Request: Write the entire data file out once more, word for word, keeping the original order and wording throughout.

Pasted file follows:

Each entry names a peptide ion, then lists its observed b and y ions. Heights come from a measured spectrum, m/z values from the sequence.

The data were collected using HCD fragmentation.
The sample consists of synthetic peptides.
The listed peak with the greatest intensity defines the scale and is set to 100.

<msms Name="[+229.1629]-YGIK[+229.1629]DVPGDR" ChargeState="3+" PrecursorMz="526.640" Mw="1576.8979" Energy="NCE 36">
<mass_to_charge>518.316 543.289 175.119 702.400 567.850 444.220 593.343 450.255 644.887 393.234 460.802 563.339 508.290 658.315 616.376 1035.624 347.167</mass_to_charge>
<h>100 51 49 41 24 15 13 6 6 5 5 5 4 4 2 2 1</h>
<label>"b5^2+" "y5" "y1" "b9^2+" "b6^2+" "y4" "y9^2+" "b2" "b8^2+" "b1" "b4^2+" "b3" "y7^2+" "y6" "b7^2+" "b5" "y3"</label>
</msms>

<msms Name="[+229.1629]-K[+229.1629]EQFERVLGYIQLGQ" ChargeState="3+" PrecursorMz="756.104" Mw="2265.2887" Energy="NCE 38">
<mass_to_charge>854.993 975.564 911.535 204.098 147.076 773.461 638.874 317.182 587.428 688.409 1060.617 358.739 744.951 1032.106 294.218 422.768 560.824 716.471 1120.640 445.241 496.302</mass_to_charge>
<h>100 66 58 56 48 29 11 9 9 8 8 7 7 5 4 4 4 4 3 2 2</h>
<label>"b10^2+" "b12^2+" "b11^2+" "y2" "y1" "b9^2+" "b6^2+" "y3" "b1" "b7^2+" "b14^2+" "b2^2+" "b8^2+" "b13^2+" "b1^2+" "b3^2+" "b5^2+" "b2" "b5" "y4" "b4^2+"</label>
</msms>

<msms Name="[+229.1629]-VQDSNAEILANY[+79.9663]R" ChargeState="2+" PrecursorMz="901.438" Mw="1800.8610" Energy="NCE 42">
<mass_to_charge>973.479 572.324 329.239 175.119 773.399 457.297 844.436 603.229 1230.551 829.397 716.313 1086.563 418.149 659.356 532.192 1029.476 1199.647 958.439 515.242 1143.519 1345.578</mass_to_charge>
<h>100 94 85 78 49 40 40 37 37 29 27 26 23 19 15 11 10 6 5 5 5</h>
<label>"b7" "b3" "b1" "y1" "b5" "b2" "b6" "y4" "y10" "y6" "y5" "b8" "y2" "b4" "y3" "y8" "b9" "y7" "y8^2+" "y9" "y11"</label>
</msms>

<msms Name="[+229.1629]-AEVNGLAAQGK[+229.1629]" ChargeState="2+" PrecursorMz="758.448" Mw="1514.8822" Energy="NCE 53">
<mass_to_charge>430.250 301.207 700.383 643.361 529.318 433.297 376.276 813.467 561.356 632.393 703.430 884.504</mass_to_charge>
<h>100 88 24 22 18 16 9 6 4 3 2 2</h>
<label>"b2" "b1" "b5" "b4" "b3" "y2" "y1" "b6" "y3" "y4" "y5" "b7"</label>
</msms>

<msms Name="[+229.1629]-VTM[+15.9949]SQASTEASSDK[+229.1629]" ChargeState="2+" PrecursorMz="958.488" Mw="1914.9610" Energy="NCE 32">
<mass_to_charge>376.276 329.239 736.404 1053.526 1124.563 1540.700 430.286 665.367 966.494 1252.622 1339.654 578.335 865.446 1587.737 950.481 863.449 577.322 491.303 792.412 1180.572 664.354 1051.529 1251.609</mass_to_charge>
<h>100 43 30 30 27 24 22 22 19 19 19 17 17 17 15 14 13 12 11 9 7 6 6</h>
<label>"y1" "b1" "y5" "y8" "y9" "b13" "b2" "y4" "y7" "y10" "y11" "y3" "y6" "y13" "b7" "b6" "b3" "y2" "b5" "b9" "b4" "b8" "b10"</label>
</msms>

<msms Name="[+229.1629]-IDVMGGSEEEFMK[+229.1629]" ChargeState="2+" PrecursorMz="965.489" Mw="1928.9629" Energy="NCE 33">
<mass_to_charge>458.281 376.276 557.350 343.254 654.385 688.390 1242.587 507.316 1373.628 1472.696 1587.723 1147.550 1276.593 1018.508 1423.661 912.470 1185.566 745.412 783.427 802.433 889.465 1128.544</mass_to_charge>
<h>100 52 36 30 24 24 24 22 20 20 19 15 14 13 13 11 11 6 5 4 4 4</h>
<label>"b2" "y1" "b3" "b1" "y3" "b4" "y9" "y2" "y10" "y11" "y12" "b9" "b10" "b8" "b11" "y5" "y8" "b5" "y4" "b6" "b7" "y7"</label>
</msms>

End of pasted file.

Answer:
Each entry names a peptide ion, then lists its observed b and y ions. Heights come from a measured spectrum, m/z values from the sequence.

The data were collected using HCD fragmentation.
The sample consists of synthetic peptides.
The listed peak with the greatest intensity defines the scale and is set to 100.

<msms Name="[+229.1629]-YGIK[+229.1629]DVPGDR" ChargeState="3+" PrecursorMz="526.640" Mw="1576.8979" Energy="NCE 36">
<mass_to_charge>518.316 543.289 175.119 702.400 567.850 444.220 593.343 450.255 644.887 393.234 460.802 563.339 508.290 658.315 616.376 1035.624 347.167</mass_to_charge>
<h>100 51 49 41 24 15 13 6 6 5 5 5 4 4 2 2 1</h>
<label>"b5^2+" "y5" "y1" "b9^2+" "b6^2+" "y4" "y9^2+" "b2" "b8^2+" "b1" "b4^2+" "b3" "y7^2+" "y6" "b7^2+" "b5" "y3"</label>
</msms>

<msms Name="[+229.1629]-K[+229.1629]EQFERVLGYIQLGQ" ChargeState="3+" PrecursorMz="756.104" Mw="2265.2887" Energy="NCE 38">
<mass_to_charge>854.993 975.564 911.535 204.098 147.076 773.461 638.874 317.182 587.428 688.409 1060.617 358.739 744.951 1032.106 294.218 422.768 560.824 716.471 1120.640 445.241 496.302</mass_to_charge>
<h>100 66 58 56 48 29 11 9 9 8 8 7 7 5 4 4 4 4 3 2 2</h>
<label>"b10^2+" "b12^2+" "b11^2+" "y2" "y1" "b9^2+" "b6^2+" "y3" "b1" "b7^2+" "b14^2+" "b2^2+" "b8^2+" "b13^2+" "b1^2+" "b3^2+" "b5^2+" "b2" "b5" "y4" "b4^2+"</label>
</msms>

<msms Name="[+229.1629]-VQDSNAEILANY[+79.9663]R" ChargeState="2+" PrecursorMz="901.438" Mw="1800.8610" Energy="NCE 42">
<mass_to_charge>973.479 572.324 329.239 175.119 773.399 457.297 844.436 603.229 1230.551 829.397 716.313 1086.563 418.149 659.356 532.192 1029.476 1199.647 958.439 515.242 1143.519 1345.578</mass_to_charge>
<h>100 94 85 78 49 40 40 37 37 29 27 26 23 19 15 11 10 6 5 5 5</h>
<label>"b7" "b3" "b1" "y1" "b5" "b2" "b6" "y4" "y10" "y6" "y5" "b8" "y2" "b4" "y3" "y8" "b9" "y7" "y8^2+" "y9" "y11"</label>
</msms>

<msms Name="[+229.1629]-AEVNGLAAQGK[+229.1629]" ChargeState="2+" PrecursorMz="758.448" Mw="1514.8822" Energy="NCE 53">
<mass_to_charge>430.250 301.207 700.383 643.361 529.318 433.297 376.276 813.467 561.356 632.393 703.430 884.504</mass_to_charge>
<h>100 88 24 22 18 16 9 6 4 3 2 2</h>
<label>"b2" "b1" "b5" "b4" "b3" "y2" "y1" "b6" "y3" "y4" "y5" "b7"</label>
</msms>

<msms Name="[+229.1629]-VTM[+15.9949]SQASTEASSDK[+229.1629]" ChargeState="2+" PrecursorMz="958.488" Mw="1914.9610" Energy="NCE 32">
<mass_to_charge>376.276 329.239 736.404 1053.526 1124.563 1540.700 430.286 665.367 966.494 1252.622 1339.654 578.335 865.446 1587.737 950.481 863.449 577.322 491.303 792.412 1180.572 664.354 1051.529 1251.609</mass_to_charge>
<h>100 43 30 30 27 24 22 22 19 19 19 17 17 17 15 14 13 12 11 9 7 6 6</h>
<label>"y1" "b1" "y5" "y8" "y9" "b13" "b2" "y4" "y7" "y10" "y11" "y3" "y6" "y13" "b7" "b6" "b3" "y2" "b5" "b9" "b4" "b8" "b10"</label>
</msms>

<msms Name="[+229.1629]-IDVMGGSEEEFMK[+229.1629]" ChargeState="2+" PrecursorMz="965.489" Mw="1928.9629" Energy="NCE 33">
<mass_to_charge>458.281 376.276 557.350 343.254 654.385 688.390 1242.587 507.316 1373.628 1472.696 1587.723 1147.550 1276.593 1018.508 1423.661 912.470 1185.566 745.412 783.427 802.433 889.465 1128.544</mass_to_charge>
<h>100 52 36 30 24 24 24 22 20 20 19 15 14 13 13 11 11 6 5 4 4 4</h>
<label>"b2" "y1" "b3" "b1" "y3" "b4" "y9" "y2" "y10" "y11" "y12" "b9" "b10" "b8" "b11" "y5" "y8" "b5" "y4" "b6" "b7" "y7"</label>
</msms>